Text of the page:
Date: October 14, 2015

Animal Welfare Society

Stay@Home.  That’s the program the Animal Welfare Society in Kennebunk, Maine has started to help loved pets stay in their homes and it’s a super program.  When a low income or elderly community member needs a little help, the shelter will assist with vet bills, boarding, transportation and even euthanasia if necessary.  It keeps pets at home where they belong and reduces the number of pets coming to the shelter.  A win-win for everybody and we are so pleased to be a part of the effort.

Peace Ridge Sanctuary

Our friends at Peace Ridge Sanctuary came to us again to ask for help with a new and much needed project.  They asked for funds for a “hay bank” for animals of owners that are experiencing a temporary, difficult financial time so that they can keep their animals while they get back on their feet.  This includes elderly folks who may have a particularly hard time in the winter.  These owners take good care of their animals, but may simply need a helping hand during a rough patch.  The May HTR Foundation is all about keeping animals at home with the people who love them and we are happy to help.


Maine Equine

Maine Equine is a small group from in and around Houlton, Maine, who are trying to save a herd of endangered Caspian horses from neglect and starvation.  Because the Department of Animal Welfare has taken no meaningful action to help the horses, they asked the May HTR Foundation for funding for brochures to help spread the word and garner support for their cause.  The horses are still in the same situation, but Maine Equine now has the Animal Legal Defense Fund on their team and is hopeful that these animals will not be spending another winter in Aroostook County, Maine with inadequate food and water.

Louisiana State University School of Veterinary Medicine – Equine Health Services

When the LSU Vet School came back to us to ask for more help, we were surprised to learn how many horses were in shelters, being cared for by the Equine Health and the Shelter Medicine vets.  Dr. McConnico was seeing 10-12 new horses every month and the shelters trying to care for them simply didn’t have the resources to provide everything these malnourished/neglected/abused horses needed.   We were happy to provide vaccines and dewormers so that other money could be freed up for medications and treatments.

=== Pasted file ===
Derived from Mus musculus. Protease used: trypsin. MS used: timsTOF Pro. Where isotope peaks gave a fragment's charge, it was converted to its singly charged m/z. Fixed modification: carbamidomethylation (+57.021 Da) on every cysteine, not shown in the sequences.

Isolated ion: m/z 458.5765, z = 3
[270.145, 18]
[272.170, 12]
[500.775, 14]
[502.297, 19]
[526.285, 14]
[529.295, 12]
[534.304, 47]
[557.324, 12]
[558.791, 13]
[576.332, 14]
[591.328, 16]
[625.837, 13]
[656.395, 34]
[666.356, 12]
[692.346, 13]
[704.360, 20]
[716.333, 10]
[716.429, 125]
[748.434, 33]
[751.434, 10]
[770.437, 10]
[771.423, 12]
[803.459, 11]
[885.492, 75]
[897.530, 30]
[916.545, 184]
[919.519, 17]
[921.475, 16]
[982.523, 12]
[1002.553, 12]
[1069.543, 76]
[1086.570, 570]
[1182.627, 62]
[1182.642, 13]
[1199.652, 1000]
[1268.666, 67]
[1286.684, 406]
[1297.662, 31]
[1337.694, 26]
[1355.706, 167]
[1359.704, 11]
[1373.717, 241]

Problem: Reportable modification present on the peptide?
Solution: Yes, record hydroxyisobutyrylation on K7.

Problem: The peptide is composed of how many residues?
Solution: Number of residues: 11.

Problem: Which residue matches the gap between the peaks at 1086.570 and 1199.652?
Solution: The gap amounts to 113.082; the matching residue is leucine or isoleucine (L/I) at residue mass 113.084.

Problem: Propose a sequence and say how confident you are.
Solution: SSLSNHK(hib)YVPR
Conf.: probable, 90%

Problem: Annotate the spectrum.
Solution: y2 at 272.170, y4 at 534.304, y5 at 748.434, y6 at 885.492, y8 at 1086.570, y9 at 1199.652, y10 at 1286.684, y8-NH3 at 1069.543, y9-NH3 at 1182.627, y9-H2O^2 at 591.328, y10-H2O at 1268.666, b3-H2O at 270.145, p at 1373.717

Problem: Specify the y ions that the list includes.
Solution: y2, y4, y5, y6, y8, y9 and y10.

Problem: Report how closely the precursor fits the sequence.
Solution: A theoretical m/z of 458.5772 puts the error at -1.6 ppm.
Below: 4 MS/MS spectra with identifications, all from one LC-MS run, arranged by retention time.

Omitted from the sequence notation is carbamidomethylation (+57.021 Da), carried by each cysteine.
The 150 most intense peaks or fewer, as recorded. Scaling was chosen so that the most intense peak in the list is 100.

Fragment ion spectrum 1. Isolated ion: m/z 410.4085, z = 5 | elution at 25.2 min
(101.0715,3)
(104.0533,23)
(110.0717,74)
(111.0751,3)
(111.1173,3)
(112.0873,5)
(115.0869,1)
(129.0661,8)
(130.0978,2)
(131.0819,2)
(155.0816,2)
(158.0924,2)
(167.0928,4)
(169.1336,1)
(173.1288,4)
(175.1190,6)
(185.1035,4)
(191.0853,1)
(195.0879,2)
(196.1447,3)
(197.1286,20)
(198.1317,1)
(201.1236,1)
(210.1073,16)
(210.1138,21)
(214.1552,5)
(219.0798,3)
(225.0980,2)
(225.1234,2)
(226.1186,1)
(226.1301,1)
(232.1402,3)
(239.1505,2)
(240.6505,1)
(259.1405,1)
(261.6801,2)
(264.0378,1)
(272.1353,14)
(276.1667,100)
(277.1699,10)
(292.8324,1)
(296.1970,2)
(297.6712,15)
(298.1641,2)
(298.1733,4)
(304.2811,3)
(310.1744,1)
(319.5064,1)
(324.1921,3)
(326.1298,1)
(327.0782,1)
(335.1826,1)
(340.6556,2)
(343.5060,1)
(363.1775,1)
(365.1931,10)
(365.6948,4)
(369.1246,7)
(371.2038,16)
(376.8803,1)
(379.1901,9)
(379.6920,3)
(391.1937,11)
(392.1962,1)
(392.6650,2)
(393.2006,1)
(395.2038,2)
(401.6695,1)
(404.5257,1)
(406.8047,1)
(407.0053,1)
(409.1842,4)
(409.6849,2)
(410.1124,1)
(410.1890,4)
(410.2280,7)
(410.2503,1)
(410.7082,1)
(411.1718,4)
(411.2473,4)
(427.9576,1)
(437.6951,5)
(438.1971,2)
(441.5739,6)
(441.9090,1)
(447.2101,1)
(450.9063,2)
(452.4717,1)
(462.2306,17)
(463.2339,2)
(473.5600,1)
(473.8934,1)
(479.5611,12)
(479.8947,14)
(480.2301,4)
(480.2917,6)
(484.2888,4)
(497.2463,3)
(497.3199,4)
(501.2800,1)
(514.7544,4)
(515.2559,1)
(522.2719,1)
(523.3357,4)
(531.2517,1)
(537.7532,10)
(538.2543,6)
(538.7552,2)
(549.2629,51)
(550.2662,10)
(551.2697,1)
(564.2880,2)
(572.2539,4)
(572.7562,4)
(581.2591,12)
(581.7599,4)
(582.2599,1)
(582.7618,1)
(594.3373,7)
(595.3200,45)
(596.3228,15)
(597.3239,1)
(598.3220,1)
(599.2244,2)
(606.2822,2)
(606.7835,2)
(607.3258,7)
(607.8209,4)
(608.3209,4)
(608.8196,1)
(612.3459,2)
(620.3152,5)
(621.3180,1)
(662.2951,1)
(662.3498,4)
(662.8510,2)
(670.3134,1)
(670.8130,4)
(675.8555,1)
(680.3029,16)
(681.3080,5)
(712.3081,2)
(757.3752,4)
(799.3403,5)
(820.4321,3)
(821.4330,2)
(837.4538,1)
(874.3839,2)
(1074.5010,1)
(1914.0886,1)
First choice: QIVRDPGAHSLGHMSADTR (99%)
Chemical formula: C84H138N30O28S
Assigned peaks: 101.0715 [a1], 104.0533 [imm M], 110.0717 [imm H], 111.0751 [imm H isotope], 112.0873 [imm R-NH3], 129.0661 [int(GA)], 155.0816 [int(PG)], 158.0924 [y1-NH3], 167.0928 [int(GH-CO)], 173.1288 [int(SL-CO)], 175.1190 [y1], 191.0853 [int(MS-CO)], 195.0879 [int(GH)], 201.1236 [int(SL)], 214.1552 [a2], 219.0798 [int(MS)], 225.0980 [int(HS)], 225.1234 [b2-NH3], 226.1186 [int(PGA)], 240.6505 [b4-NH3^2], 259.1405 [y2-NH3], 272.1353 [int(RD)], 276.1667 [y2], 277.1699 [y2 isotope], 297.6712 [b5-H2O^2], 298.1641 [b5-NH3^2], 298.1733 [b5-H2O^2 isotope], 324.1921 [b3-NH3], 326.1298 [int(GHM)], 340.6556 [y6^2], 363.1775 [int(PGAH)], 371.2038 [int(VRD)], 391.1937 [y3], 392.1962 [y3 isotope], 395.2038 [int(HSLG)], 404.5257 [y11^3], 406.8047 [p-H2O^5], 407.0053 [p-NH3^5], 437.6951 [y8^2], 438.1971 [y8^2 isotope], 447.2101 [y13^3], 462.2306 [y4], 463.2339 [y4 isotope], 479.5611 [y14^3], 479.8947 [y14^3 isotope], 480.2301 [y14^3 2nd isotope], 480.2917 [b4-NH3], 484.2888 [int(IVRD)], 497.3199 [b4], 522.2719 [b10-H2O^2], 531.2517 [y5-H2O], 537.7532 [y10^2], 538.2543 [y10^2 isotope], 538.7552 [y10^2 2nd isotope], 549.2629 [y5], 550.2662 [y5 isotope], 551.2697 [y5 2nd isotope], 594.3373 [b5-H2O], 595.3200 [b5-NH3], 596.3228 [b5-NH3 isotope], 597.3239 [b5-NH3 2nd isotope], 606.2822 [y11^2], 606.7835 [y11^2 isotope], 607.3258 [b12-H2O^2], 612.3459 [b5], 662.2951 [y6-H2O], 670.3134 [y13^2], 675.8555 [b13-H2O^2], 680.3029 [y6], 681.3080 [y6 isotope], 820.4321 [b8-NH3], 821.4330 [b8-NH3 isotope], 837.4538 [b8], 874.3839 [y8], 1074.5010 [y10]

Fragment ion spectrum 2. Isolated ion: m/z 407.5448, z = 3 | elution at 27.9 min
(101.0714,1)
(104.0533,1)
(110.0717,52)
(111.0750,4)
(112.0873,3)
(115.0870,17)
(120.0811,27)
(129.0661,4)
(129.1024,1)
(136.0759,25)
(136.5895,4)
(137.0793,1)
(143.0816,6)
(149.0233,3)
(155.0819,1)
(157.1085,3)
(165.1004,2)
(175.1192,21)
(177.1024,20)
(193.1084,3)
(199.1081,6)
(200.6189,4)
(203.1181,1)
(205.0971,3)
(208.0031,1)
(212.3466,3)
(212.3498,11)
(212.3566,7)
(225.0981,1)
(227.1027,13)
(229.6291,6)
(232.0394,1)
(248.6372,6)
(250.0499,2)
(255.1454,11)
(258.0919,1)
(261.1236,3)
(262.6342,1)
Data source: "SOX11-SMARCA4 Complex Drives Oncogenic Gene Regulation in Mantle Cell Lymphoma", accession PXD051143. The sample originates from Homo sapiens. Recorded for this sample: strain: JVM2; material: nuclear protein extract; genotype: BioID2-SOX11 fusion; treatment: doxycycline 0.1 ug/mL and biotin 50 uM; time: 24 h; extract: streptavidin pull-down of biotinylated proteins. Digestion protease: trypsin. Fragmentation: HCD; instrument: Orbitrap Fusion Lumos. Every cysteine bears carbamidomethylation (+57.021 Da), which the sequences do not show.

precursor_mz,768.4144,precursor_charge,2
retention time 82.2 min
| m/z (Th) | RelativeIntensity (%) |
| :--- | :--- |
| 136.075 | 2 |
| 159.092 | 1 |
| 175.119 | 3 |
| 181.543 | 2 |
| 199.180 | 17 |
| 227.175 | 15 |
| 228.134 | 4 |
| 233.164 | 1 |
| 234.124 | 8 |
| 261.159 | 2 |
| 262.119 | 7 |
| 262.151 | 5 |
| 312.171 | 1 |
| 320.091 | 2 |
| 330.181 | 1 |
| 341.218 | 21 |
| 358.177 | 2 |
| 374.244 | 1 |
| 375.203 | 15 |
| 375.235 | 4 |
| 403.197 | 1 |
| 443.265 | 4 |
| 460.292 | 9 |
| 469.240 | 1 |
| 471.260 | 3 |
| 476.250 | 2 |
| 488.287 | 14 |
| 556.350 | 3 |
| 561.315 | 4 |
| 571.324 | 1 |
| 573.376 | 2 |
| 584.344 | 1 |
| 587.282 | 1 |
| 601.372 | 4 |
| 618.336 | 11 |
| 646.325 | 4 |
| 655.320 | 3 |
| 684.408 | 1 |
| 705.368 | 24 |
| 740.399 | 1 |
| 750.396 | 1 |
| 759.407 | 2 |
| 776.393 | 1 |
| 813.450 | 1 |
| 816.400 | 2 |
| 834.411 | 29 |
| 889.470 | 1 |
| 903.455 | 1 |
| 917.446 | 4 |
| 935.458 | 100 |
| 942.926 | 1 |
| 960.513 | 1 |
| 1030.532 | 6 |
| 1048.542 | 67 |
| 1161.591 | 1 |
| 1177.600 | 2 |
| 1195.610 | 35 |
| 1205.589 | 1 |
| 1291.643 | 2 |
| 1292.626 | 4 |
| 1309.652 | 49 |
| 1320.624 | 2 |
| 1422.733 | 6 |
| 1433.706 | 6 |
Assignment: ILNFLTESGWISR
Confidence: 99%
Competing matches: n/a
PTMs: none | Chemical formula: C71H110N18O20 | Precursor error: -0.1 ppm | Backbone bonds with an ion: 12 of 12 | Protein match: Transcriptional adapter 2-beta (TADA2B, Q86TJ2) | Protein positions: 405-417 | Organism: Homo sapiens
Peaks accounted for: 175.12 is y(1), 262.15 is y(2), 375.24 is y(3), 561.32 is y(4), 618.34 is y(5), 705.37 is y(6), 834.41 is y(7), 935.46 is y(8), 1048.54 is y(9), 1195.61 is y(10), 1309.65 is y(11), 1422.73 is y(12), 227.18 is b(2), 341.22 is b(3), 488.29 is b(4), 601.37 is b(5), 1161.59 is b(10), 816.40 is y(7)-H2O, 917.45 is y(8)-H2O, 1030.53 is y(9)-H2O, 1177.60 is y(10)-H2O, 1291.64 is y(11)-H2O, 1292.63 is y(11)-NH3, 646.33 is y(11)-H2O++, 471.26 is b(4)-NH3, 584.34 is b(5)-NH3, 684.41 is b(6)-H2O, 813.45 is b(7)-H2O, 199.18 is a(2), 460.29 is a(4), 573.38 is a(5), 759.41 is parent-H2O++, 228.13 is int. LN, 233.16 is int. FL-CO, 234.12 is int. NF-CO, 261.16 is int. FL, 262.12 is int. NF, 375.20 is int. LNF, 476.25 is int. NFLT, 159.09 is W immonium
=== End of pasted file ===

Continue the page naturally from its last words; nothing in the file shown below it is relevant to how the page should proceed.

Shelter horse vet students

These happy vet students and their teacher have been taking care of some of the shelter horses.

Peace Ridge Sanctuary

When Peace Ridge Sanctuary asked for help with a fence for their new dog adoption facility, we were happy to be able to help.  Peace Ridge is unique in that it provides a loving home to over 200 animals, including cows, horses, goats, sheep, pigs and other farm animals as well as dogs.  Their new facility has helped them care for and find new homes for even more dogs.  Just look at what a fine job their many volunteers did with fencing.  And it’s a wonderful exercise area for dogs and people.


Double B Equine Rescue

The winter of 2015 was a long, cold, snowy one and hay for horses was expensive and in short supply.  Double B Equine Rescue had to replace their 69 year old tractor – we think they were having trouble getting parts for repair – using funds that were earmarked for winter hay.  When they asked the May HTR Foundation for assistance, we were happy to be able to help them purchase enough round bales to get them through the winter.

Louisiana State University School of Veterinary Medicine – Shelter Medicine

Twelve hundred feral cats is a lot of feral cats. And left unaltered, would become many more feral cats in short order.  Dr. Wendy Wolfson of the Shelter Medicine Department began taking her students and a large mobile unit to the Louisiana State Penitentiary to spay and neuter these cats in 2014.  With 400 spays and neuters under her belt, she asked the May HTR Foundation for help with the cost of medications and supplies to continue her project.

Working in a large prison presents its own challenges and Dr. Wolfson’s monthly reports never disappointed.  From having to earn the trust of inmates so that they wouldn’t let the trapped cats out of cages to having to reschedule because of the annual prison rodeo to being unable to work as rapidly as usual because the inmate who was best at handling the cats was in solitary for fighting, she was able to alter hundreds more cats in 2015.

The project continues and now includes some of the many dogs on the prison grounds as well.   It’s a hugely successful program and we are proud to have been even a small part of it.